Talents Mobility

Today there is a high unemployment among college students in many countries. At the same time, there is a shortage of skilled workers in other countries. Most global companies recognize that their needs for skilled workers are getting more critical each year and could reduce their competitive advantage unless they take a strong action and demand for a change. The issue also points to the inefficiencies of several education systems that fail to address the needs of the job market.

In last year World Economic Forum (2017), many economists have concluded that this shortage can be solved based on two factors: Talent mobility and better education. The talent mobility can easily be solved by changing immigration law to allow skilled workers to work where they are needed. During the conference, several governments have agreed to review their immigration policies to allow highly skilled workers to migrate and work in their countries. However, due to a political issue, the policy has not been fully implemented yet. Currently, there is a proposal called “Stimulating Economies through Fostering Talent Mobility” focusing on addressing talent mobility away from politics. If this proposal is accepted, there will be changes in the immigration laws of many countries.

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During the forum, many economists have warned that the global economy is approaching a “Demographic crisis” as the working-age populations of developed economies are declining quickly. There are many older workers (60 years or more) who are retiring but NOT enough younger workers (18 to 40 years old) to take their place. These economists believe that soon, “Human capital” will surpass “Financial capital” as the economic engine of the future. That means countries that have more skilled workers will dominate the global economy and control the world.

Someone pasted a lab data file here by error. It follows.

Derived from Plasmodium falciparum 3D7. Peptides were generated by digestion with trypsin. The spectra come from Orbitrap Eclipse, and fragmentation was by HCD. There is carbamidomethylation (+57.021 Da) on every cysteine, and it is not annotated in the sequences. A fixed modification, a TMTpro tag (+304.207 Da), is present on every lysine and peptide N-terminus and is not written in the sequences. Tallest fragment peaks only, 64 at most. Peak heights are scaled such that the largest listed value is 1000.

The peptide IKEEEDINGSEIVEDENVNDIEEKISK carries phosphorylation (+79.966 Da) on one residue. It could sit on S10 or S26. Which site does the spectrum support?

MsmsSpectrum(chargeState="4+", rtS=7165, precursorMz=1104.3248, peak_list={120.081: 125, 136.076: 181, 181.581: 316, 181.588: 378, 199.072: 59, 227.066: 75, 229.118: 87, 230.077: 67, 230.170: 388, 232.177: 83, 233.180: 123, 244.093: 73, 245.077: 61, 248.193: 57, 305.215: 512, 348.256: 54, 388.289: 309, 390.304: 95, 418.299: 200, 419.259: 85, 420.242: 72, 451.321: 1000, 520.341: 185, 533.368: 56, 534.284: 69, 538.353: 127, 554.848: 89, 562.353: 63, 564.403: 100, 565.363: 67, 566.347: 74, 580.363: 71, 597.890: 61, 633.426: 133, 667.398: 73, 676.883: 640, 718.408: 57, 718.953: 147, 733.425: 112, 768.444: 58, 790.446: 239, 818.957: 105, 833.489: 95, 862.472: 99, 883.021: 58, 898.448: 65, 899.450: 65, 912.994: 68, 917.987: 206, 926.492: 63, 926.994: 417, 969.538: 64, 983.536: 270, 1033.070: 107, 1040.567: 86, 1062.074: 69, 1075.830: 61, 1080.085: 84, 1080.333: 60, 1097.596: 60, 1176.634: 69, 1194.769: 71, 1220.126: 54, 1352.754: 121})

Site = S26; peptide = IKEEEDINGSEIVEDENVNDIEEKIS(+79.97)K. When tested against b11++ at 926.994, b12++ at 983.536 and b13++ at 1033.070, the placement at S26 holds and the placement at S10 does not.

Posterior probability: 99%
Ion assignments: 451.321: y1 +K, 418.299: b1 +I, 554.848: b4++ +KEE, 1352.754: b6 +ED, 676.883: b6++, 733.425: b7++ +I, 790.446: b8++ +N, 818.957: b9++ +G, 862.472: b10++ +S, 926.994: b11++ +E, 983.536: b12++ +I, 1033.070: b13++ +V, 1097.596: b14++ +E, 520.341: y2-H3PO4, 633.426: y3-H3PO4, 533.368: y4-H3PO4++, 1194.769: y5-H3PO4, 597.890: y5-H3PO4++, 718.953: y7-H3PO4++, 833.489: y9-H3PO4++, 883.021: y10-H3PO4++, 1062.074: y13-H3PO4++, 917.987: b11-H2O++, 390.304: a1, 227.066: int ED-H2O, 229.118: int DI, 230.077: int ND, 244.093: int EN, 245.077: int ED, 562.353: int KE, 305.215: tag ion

After several discussions, many economists have concluded that some countries must change their immigration laws to allow skilled workers to work wherever they are needed. They argued that it will benefit both countries: The countries that receive skilled workers (i.e., developed countries) will have what they need. The countries that send skilled workers (i.e., developing countries) will also benefit by getting a lot of financial remittances as most skilled workers would send money home to help their family. Since skilled workers make much more than labor workers, their financial remittance could triple or quadruple the amount of money sending back home as compared with labor workers who work overseas. These economists believed that with a large amount of remittance, developing countries can improve the standard of living, create more jobs, and improve their economy. Over time, skilled workers may return home after having experience working abroad, they can transfer their skills, capital, and technology back home and create significant advantages.

However, during the discussion, the main question was raised on whether countries that have a large population of younger workers could produce such skilled workers. A panel of five top economists asked: “Today, the needed skills are in the science and technology fields, we do not know which education system could produce such skilled workers? The talent mobility proposal will NOT work without skilled workers. To change immigration law is NOT enough, we need to require changes in their education system and focus on countries that have an appropriate education.”

Many economists agreed that since no single country can solve it alone. All countries, governments, universities, and businesses must work together to come up with solutions that meet the global demand for skilled workers. Given the complexity of this shortage crisis and the slow to change education systems, it may take many years to produce enough skilled workers to meet the global demand.


  • Blogs of Prof. John Vu, Carnegie Mellon University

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